Client-Driven Efficiency

In many cases, the impetus to blend surveying and GIS comes from clients and end users of GIS data. Organizations are learning that increased precision in positioning can make their geospatial information more valuable and useful. For example, locating a gas shutoff valve in a flooded intersection can be slow and difficult. If the valve location is known only to within a meter or so, the field crew can spend precious time in a potentially dangerous situation. But with decimeter or even centimeter precision, the crew can find the valve more quickly.

Consumers of GIS data also want more than the 2D drawings and maps that were the hallmarks of early digital mapping solutions. The accuracy and precision needed to produce 3D deliverables with comprehensive attributes is a valued asset in many enterprises. However, traditional GIS technicians may lack the skills and equipment (high-precision GNSS and optical instruments) needed to produce the desired accuracy. As more GIS users come to understand the value provided by high accuracy, they are turning to surveyors to gather the precise data destined for GIS applications.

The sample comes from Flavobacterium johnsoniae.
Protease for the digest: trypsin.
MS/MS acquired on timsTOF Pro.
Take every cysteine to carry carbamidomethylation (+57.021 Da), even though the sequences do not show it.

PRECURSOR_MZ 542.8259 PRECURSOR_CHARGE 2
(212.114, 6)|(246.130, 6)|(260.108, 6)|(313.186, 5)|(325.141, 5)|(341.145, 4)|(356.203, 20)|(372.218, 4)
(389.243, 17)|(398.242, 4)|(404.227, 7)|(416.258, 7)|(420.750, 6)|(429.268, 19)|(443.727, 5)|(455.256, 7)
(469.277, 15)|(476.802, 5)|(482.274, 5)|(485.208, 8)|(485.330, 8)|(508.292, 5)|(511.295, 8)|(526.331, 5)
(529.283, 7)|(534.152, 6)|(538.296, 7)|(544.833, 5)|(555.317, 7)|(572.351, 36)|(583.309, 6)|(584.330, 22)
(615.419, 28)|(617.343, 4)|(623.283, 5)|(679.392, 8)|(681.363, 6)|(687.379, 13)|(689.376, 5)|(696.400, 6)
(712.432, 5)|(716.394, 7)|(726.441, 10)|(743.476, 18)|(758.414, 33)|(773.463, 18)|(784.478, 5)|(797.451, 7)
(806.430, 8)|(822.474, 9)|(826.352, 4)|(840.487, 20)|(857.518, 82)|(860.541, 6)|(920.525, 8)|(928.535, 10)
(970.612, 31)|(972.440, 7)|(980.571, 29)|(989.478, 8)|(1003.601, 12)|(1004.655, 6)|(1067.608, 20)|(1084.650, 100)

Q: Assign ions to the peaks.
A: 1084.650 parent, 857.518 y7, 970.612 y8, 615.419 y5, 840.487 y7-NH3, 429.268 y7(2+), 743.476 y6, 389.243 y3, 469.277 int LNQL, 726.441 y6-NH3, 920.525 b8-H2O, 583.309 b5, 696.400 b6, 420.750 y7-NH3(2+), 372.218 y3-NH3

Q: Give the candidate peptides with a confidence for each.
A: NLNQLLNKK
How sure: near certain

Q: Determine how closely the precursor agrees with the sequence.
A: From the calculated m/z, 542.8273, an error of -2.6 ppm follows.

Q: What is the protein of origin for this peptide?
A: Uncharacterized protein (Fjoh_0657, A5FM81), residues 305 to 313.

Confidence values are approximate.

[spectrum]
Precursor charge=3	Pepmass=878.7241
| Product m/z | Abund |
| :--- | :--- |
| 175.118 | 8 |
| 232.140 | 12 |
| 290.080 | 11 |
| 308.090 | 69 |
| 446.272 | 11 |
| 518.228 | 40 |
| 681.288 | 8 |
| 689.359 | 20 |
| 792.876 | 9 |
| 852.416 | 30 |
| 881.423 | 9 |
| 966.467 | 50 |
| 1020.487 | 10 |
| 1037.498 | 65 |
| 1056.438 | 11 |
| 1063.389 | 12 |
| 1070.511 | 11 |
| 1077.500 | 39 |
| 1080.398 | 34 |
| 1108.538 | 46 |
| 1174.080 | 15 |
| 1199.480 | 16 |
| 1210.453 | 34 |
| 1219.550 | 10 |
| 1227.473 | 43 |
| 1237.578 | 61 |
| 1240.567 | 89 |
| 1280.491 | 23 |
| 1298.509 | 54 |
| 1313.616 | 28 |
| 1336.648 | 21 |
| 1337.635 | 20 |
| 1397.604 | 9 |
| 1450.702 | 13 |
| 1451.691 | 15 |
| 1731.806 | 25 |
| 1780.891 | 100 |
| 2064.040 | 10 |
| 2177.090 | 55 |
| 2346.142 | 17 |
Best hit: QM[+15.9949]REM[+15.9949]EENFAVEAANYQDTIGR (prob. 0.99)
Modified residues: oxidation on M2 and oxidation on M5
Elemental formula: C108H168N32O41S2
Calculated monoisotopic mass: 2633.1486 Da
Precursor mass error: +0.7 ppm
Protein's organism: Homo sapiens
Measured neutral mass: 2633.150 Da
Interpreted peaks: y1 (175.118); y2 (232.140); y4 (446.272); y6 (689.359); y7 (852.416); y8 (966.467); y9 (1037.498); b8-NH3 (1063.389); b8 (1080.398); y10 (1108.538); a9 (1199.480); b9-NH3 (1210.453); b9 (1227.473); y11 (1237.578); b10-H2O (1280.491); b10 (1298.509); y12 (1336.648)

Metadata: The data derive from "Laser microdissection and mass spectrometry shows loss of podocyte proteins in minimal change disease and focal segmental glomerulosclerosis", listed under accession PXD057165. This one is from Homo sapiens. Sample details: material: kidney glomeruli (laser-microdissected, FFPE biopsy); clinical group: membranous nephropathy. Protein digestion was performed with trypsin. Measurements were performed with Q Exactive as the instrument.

At first glance, this seems like a win-win situation: it can provide more work for surveyors and better data for GIS. But there’s a catch. Many surveyors are not trained to collect the information needed to satisfy the GIS need for detailed data. Missing information can result in costly revisits and misunderstanding between surveyors and GIS professionals. What’s needed is a way to tighten the interaction between data acquisition and data management and analysis.